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Dec-13-2021 19:37printcomments

What Kind of Actions Can Lead to Justice?

As early as the 1870's the fish were "dangerously over harvested."

Salem-News.com
Chief Frank Nelson, Alert Bay, Vancouver Island, Canada. In one of his two family canoes, with Lower Elwha youth.
Photo courtesies: Unconquering the Last Frontier, Song on the Water, except where noted.

(LOS ANGELES, Calif.) - So begins the lesson plan provided by the Smithsonian Institution Museum of the American Indian about what became known as the "Fish Wars."

This comprehensive account addresses the failure of the State of Washington to recognize the provisions of a series of Treaties with Washington Tribes (the law of the land as the United States government saw it) which honored and codified traditional practices of Tribal Nations (in the United States' legal lexicon–Domestic Dependent Nations) who had not been conquered in war, nor in any other way ceded their rights as fully independent sovereign entities (nations).

This included the right to fish in usual and accustomed grounds, off reservation, as they had done since time immemorial.

However, as non native populations moved into the area, competition over access to fish and marine resources was fierce.

The settlers brought new technology like outboard motors for their boats, which extended their range of operations, sometimes catching the salmon and other fish before tribal fishermen could get to the offshore runs passing by or heading to local streams to spawn.

As noted in my film "Unconquering the Last Frontier," available publicly here, even as early as the 1870's the fish were "dangerously over harvested." This, alongside a ban on nets and traps (indigenous technologies) and the damming of rivers, supplanting fish passage with the then unproven and soon to be failed or failing practice of fish hatcheries, doomed the runs and left the people starving during the depression and before.

On the Elwha, if the ranger caught an Indian with a fish in tow, that person would be sent to jail.

Many people had to move away from their reservations, take jobs in canneries (which were often racist and abusive–Unconquering the Last Frontier), poultry processing plants (Adeline Smith, Klallam), logging operations (Beatrice Charles, Klallam) "That's our trees they're cutting down" (Unconquering the Last Frontier), all of which had the effect of destroying the continuity of culture and communities.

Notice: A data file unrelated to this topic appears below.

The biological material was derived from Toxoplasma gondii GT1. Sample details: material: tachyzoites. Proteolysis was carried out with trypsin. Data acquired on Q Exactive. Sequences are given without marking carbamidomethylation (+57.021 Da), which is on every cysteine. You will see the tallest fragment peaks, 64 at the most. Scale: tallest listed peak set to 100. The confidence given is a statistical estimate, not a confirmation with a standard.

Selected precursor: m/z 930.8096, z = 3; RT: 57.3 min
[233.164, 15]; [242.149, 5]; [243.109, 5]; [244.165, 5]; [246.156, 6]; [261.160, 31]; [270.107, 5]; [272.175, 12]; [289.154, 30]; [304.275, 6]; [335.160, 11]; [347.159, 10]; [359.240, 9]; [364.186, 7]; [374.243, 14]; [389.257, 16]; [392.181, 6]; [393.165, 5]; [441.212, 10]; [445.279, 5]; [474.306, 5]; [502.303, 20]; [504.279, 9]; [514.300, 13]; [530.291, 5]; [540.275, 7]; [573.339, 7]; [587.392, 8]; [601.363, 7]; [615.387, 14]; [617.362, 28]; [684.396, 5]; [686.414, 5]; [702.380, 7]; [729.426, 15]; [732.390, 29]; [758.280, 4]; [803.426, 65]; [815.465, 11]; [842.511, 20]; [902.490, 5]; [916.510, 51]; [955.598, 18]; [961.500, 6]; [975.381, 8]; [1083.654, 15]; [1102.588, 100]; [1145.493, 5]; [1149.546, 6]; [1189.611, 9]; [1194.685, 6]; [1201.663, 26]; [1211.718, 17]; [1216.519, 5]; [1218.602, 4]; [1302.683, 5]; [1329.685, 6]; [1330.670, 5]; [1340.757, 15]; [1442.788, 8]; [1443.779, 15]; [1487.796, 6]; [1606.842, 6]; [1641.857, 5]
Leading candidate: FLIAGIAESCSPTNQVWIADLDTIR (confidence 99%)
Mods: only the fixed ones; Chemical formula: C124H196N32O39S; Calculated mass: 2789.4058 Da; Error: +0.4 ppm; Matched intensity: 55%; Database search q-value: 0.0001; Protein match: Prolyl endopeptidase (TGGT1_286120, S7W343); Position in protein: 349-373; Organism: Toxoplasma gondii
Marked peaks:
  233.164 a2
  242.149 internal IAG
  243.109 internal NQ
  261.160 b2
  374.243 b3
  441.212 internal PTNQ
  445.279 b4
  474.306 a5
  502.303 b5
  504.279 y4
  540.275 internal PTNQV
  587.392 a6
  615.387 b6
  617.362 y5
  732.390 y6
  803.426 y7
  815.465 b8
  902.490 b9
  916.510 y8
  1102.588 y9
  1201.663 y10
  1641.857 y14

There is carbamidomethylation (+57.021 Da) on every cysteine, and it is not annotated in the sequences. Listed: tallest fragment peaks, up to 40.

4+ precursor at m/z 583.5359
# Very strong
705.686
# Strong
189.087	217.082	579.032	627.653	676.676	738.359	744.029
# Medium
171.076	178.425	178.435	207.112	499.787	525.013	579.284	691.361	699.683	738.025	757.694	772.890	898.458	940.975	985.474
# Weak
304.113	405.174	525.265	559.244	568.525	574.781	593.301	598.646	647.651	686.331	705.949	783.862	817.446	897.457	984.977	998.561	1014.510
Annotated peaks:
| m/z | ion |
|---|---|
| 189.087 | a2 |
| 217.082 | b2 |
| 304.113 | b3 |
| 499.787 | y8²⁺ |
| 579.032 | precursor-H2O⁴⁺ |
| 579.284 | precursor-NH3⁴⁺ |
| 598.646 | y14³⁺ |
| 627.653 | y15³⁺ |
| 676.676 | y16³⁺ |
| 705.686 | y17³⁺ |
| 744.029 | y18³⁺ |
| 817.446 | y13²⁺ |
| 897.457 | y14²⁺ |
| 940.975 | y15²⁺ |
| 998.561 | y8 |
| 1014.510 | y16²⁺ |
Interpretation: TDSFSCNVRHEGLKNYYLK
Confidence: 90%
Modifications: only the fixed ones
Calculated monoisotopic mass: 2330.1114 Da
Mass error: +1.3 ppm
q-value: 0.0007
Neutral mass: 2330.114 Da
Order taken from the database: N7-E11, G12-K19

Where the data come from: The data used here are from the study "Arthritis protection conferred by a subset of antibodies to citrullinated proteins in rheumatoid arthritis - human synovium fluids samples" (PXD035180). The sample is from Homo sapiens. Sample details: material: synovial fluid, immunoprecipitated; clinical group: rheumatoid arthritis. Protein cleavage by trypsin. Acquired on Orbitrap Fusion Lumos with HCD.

While there is no mitigating the pain and loss accrued to tribes, this story of darkness and destruction does not necessarily end that way.

In the 1970s, a new generation of Native men and women, some Vietnam vets, better traveled and suffering from overwhelming trauma, had had enough.

There were even a few who had been to law school, like John Echohawk, founder of NARF (Native American Rights Fund–a Legal Support Practice). And tribal people began to assert their rights– fishing in traditional places, damn the consequences. And consequences there were.

Billy Frank Jr. From Wikipedia:

    Frank was first arrested at age fourteen while fishing on the Nisqually River, following a run in with game wardens in 1945.

    The teenager had been fishing for salmon, and, while emptying his net, he was accosted by two wardens who shoved his face into the mud as he struggled. The tensions from the declining fish populations in the 1940s had begun to boil over.

    The unregulated commercial boats and development of hydroelectric equipment had begun to take its toll on the salmon, and the white sportsmen laid the blame at the Native's feet. As the numbers of salmon continued to decline, in 1965 the pressure between Native and non-Native fishermen turned violent as women and children of the Nisqually tribe protested alongside the fishermen and several Natives were bloodied.